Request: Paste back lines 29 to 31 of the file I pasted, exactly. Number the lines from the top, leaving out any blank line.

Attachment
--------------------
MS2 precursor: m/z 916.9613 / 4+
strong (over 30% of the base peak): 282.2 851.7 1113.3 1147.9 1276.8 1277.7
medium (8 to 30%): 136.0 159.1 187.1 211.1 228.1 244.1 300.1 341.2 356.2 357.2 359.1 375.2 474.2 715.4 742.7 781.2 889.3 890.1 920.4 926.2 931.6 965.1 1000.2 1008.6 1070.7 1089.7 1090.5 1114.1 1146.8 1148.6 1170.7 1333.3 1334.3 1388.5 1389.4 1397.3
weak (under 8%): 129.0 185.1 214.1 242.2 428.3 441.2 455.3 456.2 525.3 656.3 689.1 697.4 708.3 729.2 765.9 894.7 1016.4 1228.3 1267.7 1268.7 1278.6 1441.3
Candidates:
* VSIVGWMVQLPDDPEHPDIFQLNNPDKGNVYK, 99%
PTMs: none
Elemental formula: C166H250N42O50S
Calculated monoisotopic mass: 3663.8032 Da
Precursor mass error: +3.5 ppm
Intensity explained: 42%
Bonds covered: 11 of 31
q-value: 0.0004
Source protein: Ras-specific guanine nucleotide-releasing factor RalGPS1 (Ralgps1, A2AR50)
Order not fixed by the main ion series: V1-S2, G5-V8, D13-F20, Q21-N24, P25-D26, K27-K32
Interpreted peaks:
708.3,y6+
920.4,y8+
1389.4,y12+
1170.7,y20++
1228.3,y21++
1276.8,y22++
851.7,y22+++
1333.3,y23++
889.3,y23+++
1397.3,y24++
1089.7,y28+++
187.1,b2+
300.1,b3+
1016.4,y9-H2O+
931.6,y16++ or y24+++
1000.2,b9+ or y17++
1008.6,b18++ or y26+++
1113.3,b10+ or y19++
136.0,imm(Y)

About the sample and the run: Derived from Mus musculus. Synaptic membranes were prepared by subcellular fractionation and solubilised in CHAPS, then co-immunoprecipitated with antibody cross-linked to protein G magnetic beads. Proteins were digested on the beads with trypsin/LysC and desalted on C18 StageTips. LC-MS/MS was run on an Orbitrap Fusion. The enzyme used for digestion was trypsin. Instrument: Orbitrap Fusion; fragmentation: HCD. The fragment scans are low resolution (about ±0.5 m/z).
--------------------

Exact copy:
300.1,b3+
1016.4,y9-H2O+
931.6,y16++ or y24+++